Brooker’s Merocyanine and Solvatochromism: How a chemical changes colour depending on its solvent

Science and Technology

Picture Credit: NileRed (CC BY-SA 4.0)

Dissolved in each member of this assortment of vials seen to the right is Brooker’s Merocyanine (or MOED). This prismatic array of solutions arises from very different interactions seen in each vessel between solvent (the liquid) and MOED (the solute). The fascinating property that allows the colour changes is explored in NileRed’s  magnificent YouTube  video (called “Making Brooker’s Merocyanine”). Brooker’s Merocyanine exhibits solvatochromism (the ability for a chemical to change colour depending on what it is dissolved in).

MOED exists simultaneously as somewhere between two resonance forms.  The positively and negatively charged ‘zwitterion’ (a chemical with both positively and negatively charged groups) is very polar and a Hydrogen bond (H-bond) acceptor; it appears yellow in solution, such as in AcOH, a weak acid which is more commonly known as vinegar (good for chips).  Whereas the resonance form is neutral and will interact less strongly with polar solvents whilst also being a poorer hydrogen bond acceptor; it appears blue in solution, such as in DCM.

We see that MOED dissolved in Acetone and DMSO solutions both appear as shades of violet; both solvents are very polar liquids and will strongly interact with the zwitterion form to solvate, thus stabilising it. Hence, the zwitterion’s representation in the resonance structure is increased, which is then seen in the solutions as their colours being less blue.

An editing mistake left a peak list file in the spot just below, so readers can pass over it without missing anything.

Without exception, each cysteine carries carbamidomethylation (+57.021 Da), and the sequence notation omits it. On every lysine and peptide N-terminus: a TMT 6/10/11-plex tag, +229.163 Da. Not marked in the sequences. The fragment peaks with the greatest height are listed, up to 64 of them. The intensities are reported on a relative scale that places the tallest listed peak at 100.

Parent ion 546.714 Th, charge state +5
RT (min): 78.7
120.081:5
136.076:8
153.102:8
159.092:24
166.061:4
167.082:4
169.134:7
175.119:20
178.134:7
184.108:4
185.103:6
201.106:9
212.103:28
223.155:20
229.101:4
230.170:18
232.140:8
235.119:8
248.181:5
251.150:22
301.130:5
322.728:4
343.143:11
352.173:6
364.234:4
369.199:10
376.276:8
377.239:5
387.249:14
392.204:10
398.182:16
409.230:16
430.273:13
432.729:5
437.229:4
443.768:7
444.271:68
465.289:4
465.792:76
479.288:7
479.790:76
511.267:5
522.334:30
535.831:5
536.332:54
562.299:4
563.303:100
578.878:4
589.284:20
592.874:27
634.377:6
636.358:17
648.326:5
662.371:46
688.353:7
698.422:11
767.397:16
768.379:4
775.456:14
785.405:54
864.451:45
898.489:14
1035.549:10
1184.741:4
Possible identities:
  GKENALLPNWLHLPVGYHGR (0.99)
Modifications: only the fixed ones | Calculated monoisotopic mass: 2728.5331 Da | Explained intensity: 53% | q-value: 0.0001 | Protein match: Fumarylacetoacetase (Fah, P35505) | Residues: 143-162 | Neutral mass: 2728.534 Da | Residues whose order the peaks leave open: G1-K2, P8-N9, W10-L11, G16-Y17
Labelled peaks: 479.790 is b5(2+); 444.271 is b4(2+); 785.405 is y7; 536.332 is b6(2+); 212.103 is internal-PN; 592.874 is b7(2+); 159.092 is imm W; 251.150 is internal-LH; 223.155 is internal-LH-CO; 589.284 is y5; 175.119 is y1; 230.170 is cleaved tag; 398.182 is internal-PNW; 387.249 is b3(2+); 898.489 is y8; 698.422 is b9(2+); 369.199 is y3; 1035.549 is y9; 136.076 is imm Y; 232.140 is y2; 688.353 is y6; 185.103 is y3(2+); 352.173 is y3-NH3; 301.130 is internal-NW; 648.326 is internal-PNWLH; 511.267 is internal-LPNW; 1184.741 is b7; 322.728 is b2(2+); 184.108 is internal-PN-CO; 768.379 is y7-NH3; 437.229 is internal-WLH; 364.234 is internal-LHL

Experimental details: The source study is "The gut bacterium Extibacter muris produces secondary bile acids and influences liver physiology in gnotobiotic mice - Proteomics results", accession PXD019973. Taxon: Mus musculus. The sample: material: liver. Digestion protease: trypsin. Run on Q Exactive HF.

Next, when MOED is mixed with i-PrOH, EtOH and MeOH solvents, the solutions become increasingly less blue and more yellow; going from left to right. These three liquids are alcohols and as a university student you might well be familiar with EtOH, ethanol. Alcohols are able to H-bond to the zwitterion’s negatively charged (anionic) Oxygen via their -OH group. This interaction will further stabilise the zwitterion beyond what the polar solvents seen right of i-PrOH are able to do, and thus increase the zwitterion’s representation in the resonance structure.  

So, we see lighter solutions on the left. Moreover, the further left one looks, the more yellow the solutions become. This is due to the liquids becoming more acidic on the left too which means the ability of the solvent to H-bond increases. We then reach H2O, water, which is somewhat similar to an alcohol (though less hangover inducing), and more acidic still. Hence, we see an even yellower solution.

Finally AcOH. The acidity of acetic acid means the solvent will fully donate its acidic Hydrogen to the anionic Oxygen of MOED.  This traps the MOED as a new form which has very similar properties to the zwitterion as described before. There is no neutral form of MOED present at all here and so no blue colour is seen, therefore, the AcOH solution is entirely yellow.

We have now finished exploring the exciting world of solvatochromism in Brooker’s Merocyanine, and how solvent liquids interact with their dissolved solutes. I find this example particularly refreshing because in Chemistry, a lot of practical labs end up being just writing down what colours you see when you mix some chemicals together in a test tube and then rationalising colour changes by a chemical reaction… To be able to explain this phenomenon just by considering the major form of MOED in solution is brilliant to me.

If you want to find out more, check out NileRed’s YouTube video on the synthesis of MOED for the amateur Chemist and further discussion of solvatochromism.